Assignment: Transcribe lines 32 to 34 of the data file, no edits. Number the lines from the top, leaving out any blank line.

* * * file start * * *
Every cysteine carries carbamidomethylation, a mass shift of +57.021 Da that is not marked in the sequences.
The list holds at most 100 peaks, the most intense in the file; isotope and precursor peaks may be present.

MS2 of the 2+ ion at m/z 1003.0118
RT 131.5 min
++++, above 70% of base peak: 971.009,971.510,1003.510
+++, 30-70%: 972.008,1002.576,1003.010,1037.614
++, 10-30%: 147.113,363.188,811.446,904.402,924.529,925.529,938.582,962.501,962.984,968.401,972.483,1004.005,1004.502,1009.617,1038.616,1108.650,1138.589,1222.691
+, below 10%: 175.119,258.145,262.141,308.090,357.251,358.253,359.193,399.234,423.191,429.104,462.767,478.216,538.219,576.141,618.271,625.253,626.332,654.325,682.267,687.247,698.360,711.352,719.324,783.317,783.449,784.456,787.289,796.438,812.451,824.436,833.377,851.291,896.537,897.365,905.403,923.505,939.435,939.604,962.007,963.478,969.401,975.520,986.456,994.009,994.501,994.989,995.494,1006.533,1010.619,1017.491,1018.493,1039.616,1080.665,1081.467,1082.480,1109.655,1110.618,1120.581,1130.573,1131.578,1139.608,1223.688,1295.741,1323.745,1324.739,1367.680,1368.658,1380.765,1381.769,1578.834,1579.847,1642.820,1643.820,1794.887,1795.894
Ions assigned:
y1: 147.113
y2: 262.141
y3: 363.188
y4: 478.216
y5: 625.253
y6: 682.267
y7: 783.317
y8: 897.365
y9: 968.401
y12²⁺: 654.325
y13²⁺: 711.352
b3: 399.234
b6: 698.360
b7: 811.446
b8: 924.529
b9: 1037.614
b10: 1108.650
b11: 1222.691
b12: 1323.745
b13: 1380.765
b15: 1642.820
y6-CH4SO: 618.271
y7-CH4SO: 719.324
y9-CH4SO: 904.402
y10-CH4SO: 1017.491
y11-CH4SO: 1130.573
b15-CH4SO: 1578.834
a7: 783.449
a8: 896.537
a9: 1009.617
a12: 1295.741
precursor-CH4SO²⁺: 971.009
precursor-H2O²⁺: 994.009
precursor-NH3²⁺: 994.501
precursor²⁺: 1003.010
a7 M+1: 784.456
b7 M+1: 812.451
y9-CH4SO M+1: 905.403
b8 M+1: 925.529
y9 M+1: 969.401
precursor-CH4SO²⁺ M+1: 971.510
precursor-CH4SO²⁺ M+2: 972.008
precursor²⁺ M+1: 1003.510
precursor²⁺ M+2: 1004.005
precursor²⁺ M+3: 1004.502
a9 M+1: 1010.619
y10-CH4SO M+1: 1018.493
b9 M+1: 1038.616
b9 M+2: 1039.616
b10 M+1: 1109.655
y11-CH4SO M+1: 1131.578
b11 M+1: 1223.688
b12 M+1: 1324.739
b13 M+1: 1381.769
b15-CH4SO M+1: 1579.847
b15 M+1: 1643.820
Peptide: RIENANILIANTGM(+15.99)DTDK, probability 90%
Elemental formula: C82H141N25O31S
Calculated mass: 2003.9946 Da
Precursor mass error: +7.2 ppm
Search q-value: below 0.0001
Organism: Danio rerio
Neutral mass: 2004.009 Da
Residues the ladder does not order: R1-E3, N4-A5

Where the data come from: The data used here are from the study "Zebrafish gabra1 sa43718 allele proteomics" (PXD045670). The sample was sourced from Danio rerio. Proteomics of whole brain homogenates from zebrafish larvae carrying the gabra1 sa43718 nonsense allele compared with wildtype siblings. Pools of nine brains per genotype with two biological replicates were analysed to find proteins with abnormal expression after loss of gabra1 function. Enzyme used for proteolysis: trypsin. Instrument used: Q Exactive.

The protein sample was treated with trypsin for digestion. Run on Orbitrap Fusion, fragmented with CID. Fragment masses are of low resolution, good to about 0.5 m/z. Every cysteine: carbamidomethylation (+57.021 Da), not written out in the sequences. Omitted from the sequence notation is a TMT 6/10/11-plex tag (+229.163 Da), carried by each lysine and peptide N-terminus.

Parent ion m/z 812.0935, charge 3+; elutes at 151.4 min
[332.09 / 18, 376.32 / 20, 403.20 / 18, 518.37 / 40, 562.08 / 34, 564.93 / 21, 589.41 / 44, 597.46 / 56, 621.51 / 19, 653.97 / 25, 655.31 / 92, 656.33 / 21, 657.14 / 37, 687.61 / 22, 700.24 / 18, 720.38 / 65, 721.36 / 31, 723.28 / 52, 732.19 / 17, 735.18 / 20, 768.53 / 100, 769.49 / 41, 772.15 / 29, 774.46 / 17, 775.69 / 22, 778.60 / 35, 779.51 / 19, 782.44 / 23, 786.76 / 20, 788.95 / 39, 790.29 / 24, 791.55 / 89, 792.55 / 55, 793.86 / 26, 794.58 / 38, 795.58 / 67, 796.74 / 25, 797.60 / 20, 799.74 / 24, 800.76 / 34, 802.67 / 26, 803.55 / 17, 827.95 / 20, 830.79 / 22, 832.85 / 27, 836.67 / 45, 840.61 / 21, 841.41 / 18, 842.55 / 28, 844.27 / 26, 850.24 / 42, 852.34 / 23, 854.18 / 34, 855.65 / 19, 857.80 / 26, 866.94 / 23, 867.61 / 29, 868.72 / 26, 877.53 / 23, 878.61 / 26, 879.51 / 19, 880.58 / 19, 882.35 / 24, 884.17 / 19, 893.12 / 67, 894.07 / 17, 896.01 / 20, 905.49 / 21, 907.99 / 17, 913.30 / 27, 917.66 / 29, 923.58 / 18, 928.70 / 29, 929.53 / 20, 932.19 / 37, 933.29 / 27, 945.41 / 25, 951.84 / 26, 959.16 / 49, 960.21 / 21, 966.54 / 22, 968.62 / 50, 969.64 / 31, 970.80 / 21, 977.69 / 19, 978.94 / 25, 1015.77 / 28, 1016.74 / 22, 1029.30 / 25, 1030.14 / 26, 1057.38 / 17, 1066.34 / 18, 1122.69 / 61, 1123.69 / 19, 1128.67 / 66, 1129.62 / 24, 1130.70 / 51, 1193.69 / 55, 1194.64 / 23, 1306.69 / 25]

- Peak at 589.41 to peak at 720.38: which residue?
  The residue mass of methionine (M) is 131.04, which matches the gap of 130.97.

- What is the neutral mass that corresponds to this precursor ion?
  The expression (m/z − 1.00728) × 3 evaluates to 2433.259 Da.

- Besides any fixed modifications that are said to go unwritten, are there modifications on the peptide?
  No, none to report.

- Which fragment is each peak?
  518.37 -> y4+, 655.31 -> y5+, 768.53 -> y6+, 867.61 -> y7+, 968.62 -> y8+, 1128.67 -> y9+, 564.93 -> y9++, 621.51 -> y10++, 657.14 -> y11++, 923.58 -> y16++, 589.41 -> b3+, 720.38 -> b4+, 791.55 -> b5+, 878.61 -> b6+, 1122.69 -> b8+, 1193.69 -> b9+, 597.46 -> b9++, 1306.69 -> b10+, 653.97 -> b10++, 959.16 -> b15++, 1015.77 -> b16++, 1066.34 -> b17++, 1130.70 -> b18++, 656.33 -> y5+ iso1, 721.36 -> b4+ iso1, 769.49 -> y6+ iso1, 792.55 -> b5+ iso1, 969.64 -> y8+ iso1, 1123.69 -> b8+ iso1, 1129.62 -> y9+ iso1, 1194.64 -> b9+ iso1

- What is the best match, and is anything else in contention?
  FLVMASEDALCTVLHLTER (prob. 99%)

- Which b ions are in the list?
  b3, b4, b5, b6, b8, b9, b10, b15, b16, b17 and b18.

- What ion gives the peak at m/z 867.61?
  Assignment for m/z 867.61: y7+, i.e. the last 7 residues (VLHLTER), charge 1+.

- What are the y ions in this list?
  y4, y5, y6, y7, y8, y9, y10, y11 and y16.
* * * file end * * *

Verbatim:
y7-CH4SO: 719.324
y9-CH4SO: 904.402
y10-CH4SO: 1017.491